My Day by Eleanor Roosevelt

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HYDE PARK—I went to see the Broadway play "Blue Denim" Wednesday night. It is well acted and holds your interest throughout.

It is a distrubing play because most of us who are older, whether or not we actually have had the experiences of the parents and children in this play, can find echoes here and there of misunderstanding and unfair treatment and a lack of perception of what is really going on in the heads and hearts of our adolescents.

The truth of the matter is, I think, that too few older people have the patience to give the time to young people which would allow them to slowly dig out of themselves the strange experiences and developments of the adolescent period.

I am sure that adolescents find it just as confusing and difficult to understand themselves as their elders find them difficult to understand, so we should help them to talk out loud to a sympathetic and silent audience, but I am afraid we rarely do.

Someone said to me in connection with the play that there are two ways of being brought up. One is the way that predominated for many generations, with strict mental, moral and physical discipline and very strict "do's and don'ts" in which the enforced standards perhaps were some protection.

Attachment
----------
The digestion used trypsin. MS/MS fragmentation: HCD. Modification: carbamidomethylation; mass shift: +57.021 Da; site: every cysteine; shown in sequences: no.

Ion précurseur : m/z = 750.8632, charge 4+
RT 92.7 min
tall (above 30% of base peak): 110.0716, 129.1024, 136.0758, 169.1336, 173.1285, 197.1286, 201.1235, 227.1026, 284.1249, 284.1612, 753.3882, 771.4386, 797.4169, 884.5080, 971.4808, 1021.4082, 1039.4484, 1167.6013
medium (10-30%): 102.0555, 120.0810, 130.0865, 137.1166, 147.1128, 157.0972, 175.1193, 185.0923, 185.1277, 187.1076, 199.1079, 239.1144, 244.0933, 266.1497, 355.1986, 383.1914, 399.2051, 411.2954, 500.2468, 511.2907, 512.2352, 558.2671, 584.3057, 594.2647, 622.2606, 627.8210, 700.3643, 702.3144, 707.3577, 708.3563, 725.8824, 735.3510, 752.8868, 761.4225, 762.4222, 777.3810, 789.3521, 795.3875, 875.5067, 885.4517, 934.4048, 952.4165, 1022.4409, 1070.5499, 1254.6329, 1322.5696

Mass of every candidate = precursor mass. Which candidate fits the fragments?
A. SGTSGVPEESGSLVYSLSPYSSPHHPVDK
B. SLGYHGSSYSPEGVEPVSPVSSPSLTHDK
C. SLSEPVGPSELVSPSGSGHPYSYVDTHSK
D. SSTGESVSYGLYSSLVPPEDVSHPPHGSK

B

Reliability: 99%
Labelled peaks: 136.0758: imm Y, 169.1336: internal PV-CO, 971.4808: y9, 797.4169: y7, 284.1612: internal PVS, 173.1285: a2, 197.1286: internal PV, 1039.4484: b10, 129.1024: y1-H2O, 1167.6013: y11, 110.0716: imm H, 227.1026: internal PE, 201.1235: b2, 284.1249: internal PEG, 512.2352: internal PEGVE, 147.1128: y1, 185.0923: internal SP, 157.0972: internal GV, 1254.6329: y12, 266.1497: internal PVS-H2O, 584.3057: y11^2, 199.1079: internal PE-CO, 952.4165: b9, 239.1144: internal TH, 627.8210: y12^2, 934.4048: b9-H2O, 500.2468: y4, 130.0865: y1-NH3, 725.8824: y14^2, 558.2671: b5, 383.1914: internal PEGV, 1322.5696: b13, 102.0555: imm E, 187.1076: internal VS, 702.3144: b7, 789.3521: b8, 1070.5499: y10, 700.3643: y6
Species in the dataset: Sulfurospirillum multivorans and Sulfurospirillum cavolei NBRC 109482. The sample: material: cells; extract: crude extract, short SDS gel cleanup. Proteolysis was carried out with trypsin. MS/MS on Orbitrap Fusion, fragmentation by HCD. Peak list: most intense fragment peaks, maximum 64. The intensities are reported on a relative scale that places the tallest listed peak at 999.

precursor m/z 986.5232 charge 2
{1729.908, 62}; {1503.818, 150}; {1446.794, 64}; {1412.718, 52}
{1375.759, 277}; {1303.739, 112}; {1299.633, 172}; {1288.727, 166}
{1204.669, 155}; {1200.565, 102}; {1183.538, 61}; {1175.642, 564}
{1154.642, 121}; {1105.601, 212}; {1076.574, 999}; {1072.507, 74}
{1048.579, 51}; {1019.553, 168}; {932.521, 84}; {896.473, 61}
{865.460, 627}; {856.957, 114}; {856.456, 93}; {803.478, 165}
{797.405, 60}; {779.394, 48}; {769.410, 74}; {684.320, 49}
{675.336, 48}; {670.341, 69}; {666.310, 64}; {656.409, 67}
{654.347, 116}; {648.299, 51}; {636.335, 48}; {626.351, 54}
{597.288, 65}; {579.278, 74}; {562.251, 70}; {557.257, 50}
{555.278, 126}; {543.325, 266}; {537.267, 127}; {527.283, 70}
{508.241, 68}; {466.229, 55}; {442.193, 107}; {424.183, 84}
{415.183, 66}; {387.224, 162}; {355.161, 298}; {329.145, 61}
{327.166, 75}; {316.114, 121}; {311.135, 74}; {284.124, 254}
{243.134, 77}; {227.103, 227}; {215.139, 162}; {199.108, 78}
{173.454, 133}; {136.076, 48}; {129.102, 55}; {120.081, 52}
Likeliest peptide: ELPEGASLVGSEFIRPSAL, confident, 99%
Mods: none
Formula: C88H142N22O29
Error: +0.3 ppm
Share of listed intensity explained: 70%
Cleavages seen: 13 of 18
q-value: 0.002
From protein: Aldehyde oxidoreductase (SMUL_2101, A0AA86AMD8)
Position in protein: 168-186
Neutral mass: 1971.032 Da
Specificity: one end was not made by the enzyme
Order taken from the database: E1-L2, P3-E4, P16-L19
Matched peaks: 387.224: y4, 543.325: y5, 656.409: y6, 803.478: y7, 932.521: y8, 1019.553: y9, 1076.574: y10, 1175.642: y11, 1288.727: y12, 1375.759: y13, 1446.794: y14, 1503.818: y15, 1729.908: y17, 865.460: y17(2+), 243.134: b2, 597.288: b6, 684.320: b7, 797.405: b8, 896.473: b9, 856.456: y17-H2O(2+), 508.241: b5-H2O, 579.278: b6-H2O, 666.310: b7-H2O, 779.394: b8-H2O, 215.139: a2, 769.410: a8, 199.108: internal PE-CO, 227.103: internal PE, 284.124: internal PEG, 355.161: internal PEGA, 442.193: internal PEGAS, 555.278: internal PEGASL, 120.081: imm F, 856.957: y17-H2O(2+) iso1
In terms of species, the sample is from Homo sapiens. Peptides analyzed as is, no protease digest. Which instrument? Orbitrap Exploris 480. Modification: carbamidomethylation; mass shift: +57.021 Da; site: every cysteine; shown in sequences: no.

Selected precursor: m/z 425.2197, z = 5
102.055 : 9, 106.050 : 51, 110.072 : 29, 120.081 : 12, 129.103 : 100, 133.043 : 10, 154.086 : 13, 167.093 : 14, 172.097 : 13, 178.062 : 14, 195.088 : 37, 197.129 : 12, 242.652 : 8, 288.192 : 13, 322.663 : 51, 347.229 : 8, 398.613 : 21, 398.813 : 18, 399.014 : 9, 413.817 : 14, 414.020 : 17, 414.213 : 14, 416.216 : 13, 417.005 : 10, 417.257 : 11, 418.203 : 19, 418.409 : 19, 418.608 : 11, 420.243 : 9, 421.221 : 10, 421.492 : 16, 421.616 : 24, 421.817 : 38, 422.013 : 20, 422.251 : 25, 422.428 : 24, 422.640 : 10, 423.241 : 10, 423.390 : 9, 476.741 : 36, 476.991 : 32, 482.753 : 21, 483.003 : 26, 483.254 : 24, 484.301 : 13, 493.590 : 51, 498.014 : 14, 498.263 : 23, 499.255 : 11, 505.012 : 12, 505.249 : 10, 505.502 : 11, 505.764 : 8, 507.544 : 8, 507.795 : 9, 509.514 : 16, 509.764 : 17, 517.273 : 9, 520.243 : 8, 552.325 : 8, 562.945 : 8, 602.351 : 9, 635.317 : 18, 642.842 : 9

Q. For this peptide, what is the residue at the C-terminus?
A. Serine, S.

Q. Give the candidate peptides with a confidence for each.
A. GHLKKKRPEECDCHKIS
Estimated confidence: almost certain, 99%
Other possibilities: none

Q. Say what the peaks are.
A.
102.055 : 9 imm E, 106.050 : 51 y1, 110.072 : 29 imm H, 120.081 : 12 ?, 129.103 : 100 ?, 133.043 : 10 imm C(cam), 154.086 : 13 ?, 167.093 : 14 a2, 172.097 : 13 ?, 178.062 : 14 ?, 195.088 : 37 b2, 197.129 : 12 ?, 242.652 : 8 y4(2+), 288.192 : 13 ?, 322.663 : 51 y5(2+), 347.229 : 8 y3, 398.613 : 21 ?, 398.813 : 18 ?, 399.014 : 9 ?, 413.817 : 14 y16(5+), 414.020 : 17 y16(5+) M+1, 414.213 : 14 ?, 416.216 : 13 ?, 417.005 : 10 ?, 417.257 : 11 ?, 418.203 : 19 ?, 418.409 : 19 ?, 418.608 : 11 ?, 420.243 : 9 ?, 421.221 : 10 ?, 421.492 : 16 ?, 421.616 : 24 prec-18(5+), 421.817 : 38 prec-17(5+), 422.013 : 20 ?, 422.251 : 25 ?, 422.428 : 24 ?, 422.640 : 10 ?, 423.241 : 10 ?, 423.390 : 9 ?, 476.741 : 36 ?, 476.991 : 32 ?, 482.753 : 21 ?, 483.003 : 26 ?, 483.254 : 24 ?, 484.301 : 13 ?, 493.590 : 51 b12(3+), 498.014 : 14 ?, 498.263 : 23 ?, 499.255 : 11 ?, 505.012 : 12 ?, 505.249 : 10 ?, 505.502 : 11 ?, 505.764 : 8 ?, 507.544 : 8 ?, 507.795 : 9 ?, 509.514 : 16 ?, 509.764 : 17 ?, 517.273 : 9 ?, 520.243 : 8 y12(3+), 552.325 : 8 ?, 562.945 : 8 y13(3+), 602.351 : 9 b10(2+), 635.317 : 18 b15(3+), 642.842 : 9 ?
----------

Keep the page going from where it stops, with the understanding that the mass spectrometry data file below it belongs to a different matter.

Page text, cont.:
The other way is the freedom that is given young people today to talk more freely, to think for themselves, to decide for themselves. There is one exception to this, however—i.e., they are told very little about sex, with certain of the old disciplinary attitudes being retained in the approach to sex questions. This is a kind of hypocrisy which breeds confusion and misunderstanding among the young people.

"Blue Denim" actually gives no answers as to how the generations should handle their problems differently. The one thing that seems to come out of it is that a "good family," under real difficulties, even tragedies, sticks together and grows closer, perhaps really gains understanding. At least they learn to talk.

The one other thing they learn is that real love accepts people with their weakenesses as well as their strengths. You like to respect and admire someone whom you love, but actually you often love even more the people who require understanding and who make mistakes and have to grow with their mistakes.

Sometimes I think that the younger generation has seemed to make more mistakes than the older ones for the simple reason that they have not been given such black and white values.

I can remember my mother-in-law saying, "Why don't you tell the children that that is wrong?" And I weakly respond, "Because I am not quite sure that in certain circumstances it is wrong."

There were no shades of values for us, and we were disciplined in those days to make the best of whatever life turned out to be. Our younger generation, however, has often had a vision of perfection and tried for it and failed because perfection rarely exists and it is only through real effort that one grows to approximate a realization of one's dreams.

E. R.
TMs, AERP, FDRL